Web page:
The Carlisle Mosquito Online

Friday, October 1, 2004


A Carlisle citizen chronicles his beaver woes

We in Carlisle are blessed by wilderness surroundings. Hardly a week goes by without an encounter with a deer, fox, owl, beaver, or other wild creature. It is these encounters that make living in Carlisle a truly rural and wonderful experience. Unfortunately though, not all these encounters are beneficial and not all wild creatures can happily co-exist with their human neighbors. In extreme cases where wild creatures pose a threat to human health and safety, it is the wild creatures that ultimately must yield.

For several years now, those of us living along Brook Street, Maple Street and Page Brook Road have been dealing with the worsening conditions of beaver-caused flooding. At first our backyards became too wet to mow and eventually unusable. Then the native pine trees started to wilt and die and now the open water has reached several wells and septic system leaching fields, including my own.

The protection of beavers began in 1996 and as a result their local population has quadrupled. Their natural predators have left the area and the most effective traps used to control their population have been outlawed. Now, all the waterways in the state that can physically support beavers have them. In response to the exploding number of conflicts, the state Legislature amended its protection laws in 2000 and published resolution guidelines for local Boards of Health and Conservation Commissions.

I explained my situation to the MSPCA as well as the Mass. Dept of Public Health (MDPH) and the Mass. Division of Fisheries and Wildlife (MDFW), all of whom were extraordinarily helpful. I discovered that the beaver dams in the area raised the water level in the neighborhood to somewhere between a 100-year and 500-year flood. At the advice of the MDFW, I also interviewed a company that specializes in solving beaver conflicts. (Yes, they do exist!)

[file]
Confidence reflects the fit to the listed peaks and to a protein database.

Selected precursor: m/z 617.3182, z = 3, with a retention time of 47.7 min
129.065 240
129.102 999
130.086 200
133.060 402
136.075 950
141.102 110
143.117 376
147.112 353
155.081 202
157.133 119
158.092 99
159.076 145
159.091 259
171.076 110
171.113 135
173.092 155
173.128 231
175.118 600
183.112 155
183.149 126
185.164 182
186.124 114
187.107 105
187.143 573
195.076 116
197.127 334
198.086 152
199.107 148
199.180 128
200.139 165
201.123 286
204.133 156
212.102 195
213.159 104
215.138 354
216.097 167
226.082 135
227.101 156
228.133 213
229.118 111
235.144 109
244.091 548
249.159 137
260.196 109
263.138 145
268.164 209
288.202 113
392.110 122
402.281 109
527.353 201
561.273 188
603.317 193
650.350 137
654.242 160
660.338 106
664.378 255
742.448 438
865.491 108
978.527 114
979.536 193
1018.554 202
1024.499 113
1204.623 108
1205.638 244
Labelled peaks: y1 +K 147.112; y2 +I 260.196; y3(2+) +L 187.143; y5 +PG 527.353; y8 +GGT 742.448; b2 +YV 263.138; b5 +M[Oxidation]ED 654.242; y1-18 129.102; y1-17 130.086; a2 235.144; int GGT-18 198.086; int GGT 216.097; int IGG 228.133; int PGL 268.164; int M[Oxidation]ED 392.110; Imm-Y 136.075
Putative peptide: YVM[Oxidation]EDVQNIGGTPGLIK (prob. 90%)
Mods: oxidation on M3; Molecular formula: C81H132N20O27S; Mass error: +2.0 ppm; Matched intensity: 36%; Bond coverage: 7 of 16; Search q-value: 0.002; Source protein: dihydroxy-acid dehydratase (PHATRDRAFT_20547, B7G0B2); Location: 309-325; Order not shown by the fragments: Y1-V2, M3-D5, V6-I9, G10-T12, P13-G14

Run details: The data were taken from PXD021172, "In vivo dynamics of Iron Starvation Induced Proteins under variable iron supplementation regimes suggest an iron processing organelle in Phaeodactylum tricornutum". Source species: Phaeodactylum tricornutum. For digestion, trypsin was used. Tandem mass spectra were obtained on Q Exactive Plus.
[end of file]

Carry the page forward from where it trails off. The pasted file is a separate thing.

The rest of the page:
After collecting input from these sources and after a thorough review of the states guidelines, I contacted the Carlisle BOH and ConsCom. My first concern was to get the water away from my septic field and to develop an acceptable plan to keep it away. Linda Fantasia and Sylvia Willard both came out to my property that day and took pictures of the flooding. Having been to my yard before, Sylvia Willard was surprised to see the dramatic increase in the water level.

I applied to the BOH for an Emergency Permit to mitigate the beaver-caused flooding and I applied to the ConsCom for an Emergency Certification to take down the offending beaver dams. After reviewing the photos of the site and aerial photos taken before the beaver's arrival to the area, the BOH determined that a threat to public health and safety did indeed exist at my property and that the threat was posed by beaver activity in Pages Brook and Greenough Pond. I was therefore granted an Emergency Permit.

The permit allows for one or more of the following actions: installation of a water flow control device (WFCD); dam breaching; and/or trapping. Both dam breaching and the installation of WFCD requires review and permission from the ConsCom.

I reviewed these options with the MSPCA, MDPH, MDFW and the beaver management consultants from Beaver Solutions, Inc. and determined that the area is not suitable for the installation of a Water Flow Control Device due to its flat topography, the number of alternate spots the beaver can move to downstream, and the low level of tolerance the area has for temporary flooding. The MDFW estimates that water flow control devices are appropriate and effective in about 5% of cases and they were confident that this was not one of them.

This left trapping and dam breaching as the only other alternatives. Trapping, according to the MSPCA, is only effective for one, perhaps two years before young beavers move in and stake a claim to the area. The MSPCA's position on trapping is obvious — they would like to avoid it at all costs. However, they do not oppose trapping beavers in circumstances where alternatives will not work and in cases where there is a threat to public health and safety. The MSPCA representative I spoke to agreed that trapping is most likely the most effective option for us here. It is likely we will need to continue to trap each season.

Fortunately, the BOH understood the complexities of the problem and the difficulties of the solution, especially given the environmental-sensitivity of our community. The Conservation Commission, with conditions, granted me an Emergency Certificate to breach the dams at the Maple Street culvert and the Greenough dam.

We as a community are going to face this issue repeatedly. I applaud the BOH and ConsCom for taking a bold position that is in the best interest of public health and safety.

2004 The Carlisle Mosquito